My finger (and thumb, because I’d nicked that, too) bandaged, I sat down in the rocker and, furious and hurting, began crying, which scared my younger daughter who then called my husband who was in the middle of lifting a wall and, upon hearing the tale, got woozy. He offered to come home but I told him no — since the tip of the finger had still been attached (I had contemplated tearing it off the rest of the way but, deciding that the wound would be less painful with a lid on it, I just put it back down and bandaged it on), I figured there was nothing to do. Either it would reattach, or it’d fall off and I’d have a permanently short finger.
(And then my older son got on the phone. “Hey Mom. I understand that being a new amputee can be hard. Would you like me to arrange a therapy session for you?”)
That evening, when I rebandaged the finger with supplies my husband had bought at the pharmacy, I discovered that I’d taken off a part of my nail, too, and that actually, it ‘twas but a mere flesh wound, all things considered. Two days later, I started running again and it didn’t even throb.
And now it looks like the top of the finger may actually be reattaching, whoo-hoo!
Now, my ailments covered, how about some flatbread?
Ever since failing at Nadiya’s flatbread (why the hype over yeast-free flatbread when a little bit of yeast makes such a difference?), I’ve had a craving for the stuff. Yesterday I researched a bunch of recipes before landing on one that called for mixing fresh minced garlic and herbs into the dough. It was spectacular. Pliant and tender, billowy and flavorful, it’s the perfect addition to any curry dish or Middle Eastern meal.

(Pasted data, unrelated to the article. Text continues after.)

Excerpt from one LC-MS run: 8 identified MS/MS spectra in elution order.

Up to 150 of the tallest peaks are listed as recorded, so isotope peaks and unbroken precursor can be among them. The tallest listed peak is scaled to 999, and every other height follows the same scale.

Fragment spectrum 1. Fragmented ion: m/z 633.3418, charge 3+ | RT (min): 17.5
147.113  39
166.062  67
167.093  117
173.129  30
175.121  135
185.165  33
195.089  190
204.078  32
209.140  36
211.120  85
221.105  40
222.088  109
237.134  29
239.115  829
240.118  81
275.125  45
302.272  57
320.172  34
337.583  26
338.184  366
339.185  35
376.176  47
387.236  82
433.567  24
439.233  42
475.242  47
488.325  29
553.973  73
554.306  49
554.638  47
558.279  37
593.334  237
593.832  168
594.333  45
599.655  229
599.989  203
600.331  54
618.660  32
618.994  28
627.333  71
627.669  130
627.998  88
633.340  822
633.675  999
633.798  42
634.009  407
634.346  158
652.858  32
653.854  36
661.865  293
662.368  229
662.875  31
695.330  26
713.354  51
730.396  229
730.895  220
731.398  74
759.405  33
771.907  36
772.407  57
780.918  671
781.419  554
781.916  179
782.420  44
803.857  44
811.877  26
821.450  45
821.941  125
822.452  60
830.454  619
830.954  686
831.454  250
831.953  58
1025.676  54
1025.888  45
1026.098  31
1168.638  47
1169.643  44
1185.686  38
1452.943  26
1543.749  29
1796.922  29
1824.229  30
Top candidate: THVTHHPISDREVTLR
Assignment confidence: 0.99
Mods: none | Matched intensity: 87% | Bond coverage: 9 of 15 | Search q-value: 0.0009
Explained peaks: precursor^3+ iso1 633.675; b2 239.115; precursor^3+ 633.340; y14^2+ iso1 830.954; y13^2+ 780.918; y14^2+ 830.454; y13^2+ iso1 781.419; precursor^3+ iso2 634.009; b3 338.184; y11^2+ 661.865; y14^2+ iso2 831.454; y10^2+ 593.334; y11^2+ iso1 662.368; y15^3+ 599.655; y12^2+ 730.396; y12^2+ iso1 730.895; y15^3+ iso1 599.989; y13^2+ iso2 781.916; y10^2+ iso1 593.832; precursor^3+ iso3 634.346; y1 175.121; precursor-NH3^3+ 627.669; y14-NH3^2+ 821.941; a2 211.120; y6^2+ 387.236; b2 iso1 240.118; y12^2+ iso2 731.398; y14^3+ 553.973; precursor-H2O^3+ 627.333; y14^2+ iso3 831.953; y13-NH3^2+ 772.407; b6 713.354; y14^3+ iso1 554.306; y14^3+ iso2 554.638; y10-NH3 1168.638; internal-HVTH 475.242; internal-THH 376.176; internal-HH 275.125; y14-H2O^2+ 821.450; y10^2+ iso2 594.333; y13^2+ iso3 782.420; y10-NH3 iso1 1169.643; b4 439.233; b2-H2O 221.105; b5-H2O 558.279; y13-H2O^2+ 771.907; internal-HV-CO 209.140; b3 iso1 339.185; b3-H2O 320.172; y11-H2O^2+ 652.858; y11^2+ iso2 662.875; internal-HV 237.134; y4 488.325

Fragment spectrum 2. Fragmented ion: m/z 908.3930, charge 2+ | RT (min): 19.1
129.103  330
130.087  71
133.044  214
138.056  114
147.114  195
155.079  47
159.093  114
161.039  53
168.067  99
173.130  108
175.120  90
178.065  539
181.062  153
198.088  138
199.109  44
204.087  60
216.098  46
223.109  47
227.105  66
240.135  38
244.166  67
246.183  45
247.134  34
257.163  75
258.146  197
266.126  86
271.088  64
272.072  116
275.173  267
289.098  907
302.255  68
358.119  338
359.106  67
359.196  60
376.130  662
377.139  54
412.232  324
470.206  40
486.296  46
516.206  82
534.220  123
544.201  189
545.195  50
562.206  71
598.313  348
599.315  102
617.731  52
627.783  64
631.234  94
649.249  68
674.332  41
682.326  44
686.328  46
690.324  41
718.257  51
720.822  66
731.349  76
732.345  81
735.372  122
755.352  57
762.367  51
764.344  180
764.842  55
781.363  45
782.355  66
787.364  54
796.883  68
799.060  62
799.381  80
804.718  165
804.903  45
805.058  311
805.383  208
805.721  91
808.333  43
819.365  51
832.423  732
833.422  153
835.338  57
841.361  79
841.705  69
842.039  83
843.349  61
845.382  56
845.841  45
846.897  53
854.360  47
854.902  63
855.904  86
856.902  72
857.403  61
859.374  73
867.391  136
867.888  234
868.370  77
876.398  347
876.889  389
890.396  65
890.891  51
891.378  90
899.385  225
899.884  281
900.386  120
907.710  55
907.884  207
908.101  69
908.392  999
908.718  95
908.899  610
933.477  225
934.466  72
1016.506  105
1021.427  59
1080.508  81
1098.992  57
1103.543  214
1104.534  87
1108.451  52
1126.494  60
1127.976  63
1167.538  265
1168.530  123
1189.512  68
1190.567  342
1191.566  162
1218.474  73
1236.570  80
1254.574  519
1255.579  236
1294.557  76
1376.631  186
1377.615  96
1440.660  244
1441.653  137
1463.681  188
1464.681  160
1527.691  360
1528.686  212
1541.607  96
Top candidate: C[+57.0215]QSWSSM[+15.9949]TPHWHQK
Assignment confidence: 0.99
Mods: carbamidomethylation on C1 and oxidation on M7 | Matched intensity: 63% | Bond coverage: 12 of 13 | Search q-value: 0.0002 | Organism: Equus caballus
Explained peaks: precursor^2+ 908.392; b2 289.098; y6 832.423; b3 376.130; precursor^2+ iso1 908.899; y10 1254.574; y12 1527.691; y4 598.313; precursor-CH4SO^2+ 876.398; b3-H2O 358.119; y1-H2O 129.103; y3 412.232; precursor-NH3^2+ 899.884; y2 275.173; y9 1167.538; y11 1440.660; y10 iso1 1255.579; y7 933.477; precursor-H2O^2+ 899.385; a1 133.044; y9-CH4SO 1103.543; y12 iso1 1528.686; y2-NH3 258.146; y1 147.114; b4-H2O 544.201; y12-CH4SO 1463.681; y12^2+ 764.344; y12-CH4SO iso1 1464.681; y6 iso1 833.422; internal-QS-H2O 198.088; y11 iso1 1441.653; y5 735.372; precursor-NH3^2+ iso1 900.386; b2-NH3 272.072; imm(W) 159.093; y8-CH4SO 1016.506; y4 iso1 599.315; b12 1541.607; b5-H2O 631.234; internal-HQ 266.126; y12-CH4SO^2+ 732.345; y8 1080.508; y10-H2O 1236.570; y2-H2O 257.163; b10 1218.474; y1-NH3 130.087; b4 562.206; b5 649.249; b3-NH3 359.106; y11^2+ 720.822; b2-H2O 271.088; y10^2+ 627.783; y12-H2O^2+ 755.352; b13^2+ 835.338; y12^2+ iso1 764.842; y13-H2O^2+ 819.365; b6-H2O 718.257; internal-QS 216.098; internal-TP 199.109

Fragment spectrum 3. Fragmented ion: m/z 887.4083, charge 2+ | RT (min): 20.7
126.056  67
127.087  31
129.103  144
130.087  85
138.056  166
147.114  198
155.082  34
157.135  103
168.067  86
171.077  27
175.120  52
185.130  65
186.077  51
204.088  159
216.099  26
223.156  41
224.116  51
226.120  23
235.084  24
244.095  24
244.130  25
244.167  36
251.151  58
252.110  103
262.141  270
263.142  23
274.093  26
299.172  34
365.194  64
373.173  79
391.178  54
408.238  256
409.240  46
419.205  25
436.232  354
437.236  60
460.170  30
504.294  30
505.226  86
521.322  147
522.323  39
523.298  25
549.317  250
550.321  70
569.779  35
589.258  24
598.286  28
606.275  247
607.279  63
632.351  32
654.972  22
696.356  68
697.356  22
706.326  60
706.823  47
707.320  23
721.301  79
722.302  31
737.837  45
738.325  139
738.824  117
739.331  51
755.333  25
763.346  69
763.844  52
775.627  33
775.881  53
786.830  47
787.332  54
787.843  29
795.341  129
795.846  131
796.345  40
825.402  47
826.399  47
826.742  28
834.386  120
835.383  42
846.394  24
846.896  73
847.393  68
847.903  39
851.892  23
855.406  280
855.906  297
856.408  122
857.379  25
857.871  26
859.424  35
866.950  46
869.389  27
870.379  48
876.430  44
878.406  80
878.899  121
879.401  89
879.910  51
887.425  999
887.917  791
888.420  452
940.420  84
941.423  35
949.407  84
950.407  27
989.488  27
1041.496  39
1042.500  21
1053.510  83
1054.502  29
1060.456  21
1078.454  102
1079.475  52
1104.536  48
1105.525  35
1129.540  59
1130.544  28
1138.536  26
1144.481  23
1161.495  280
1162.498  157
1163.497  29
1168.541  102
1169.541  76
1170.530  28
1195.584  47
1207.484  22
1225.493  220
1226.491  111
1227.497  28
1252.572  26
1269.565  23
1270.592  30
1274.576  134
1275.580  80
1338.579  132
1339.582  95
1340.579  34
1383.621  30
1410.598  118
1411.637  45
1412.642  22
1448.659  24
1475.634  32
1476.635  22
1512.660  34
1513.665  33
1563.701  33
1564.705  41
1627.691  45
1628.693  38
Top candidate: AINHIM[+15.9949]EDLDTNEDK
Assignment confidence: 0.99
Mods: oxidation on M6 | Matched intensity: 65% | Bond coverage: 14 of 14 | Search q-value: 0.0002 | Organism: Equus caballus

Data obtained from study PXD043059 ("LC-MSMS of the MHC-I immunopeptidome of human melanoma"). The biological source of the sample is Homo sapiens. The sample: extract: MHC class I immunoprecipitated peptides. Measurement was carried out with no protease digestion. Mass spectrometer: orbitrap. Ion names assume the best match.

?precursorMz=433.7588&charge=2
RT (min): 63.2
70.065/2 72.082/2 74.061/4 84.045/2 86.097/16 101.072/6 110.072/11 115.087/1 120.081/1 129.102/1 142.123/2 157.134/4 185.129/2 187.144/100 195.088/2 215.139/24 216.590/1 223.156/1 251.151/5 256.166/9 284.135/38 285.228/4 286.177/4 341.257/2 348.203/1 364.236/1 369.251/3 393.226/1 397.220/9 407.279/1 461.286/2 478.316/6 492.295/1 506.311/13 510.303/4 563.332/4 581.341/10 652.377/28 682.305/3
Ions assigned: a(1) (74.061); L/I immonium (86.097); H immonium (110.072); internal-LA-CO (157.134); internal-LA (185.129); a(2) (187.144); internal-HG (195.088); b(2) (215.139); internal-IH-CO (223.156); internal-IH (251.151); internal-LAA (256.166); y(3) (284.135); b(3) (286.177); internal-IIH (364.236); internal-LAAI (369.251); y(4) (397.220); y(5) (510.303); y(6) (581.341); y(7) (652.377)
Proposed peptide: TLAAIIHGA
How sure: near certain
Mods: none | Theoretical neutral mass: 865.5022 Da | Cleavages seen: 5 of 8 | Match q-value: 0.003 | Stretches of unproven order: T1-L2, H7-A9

This afternoon, I ate it warm, wrapped around kalamata olives and chunks of creamy feta. It was truly sublime — the perfect afternoon snack — and so incredibly easy to make.
This recipe, I think, is one you’ll want to memorize. Get to it!
P.S. My younger son just came down and reheated the last piece, brushing it with butter and then sprinkling it with feta and drizzling it with lots of honey:
Um … wow.
Garlic Flatbreads with Fresh Herbs
Adapted from The Minimalist Baker.
If you don’t have fresh rosemary, you can use fresh thyme or oregano or dill. Or use all dried herbs — they’ll rehydrate when you add the warm water. Basically, try to aim for a tablespoon of fresh herbs, and a pinch or two of some dried, if you want. But whatever you do, you must use fresh garlic. It’s what makes this bread.
1¼ cups all-purpose flour
¾ cup spelt flour, or whole wheat
2 teaspoons yeast
¾ teaspoon salt
½ teaspoon sugar
2 cloves garlic minced very fine
1 tablespoon of minced fresh rosemary (or thyme or oregano)
a pinch of dried thyme (or rosemary or oregano)
1 tablespoon olive oil, plus more for frying
¾ cup warm water
Measure all the dry ingredients and herbs into a bowl and stir to combine. Add the oil and most of the warm water and stir to combine, adding more water, as needed (I’ve never used the full amount). Turn the dough out onto the counter and knead for several minutes. Place the dough back in the bowl, cover with plastic, and let rise for an hour.
Divide the dough into eight pieces. Roll out each piece of dough into thin, flat blobs (circles, ovals, squares, rectangles, triangles, whatever).
Drizzle some olive oil in a hot skillet. Fry one of the flatbreads until it’s bubbling on top and kissed with brown on the bottom. Lift the flatbread, drizzle in a little more oil, and flip, cooking the other side of the bread until golden brown. Wrap the flatbread in a towel to stay warm. Repeat with the remaining flatbreads.
Serve the flatbreads warm, with curry, butter and honey, cheese, olives, hummus, fresh tomatoes, etc.
This same time, years previous: the quotidian (5.21.18), sauteed lambsquarters with lemon, after one year: Costco reflections, finding my answers, the trouble with Mother’s Day, the quotidian (5.21.12), rhubarb streusel muffins.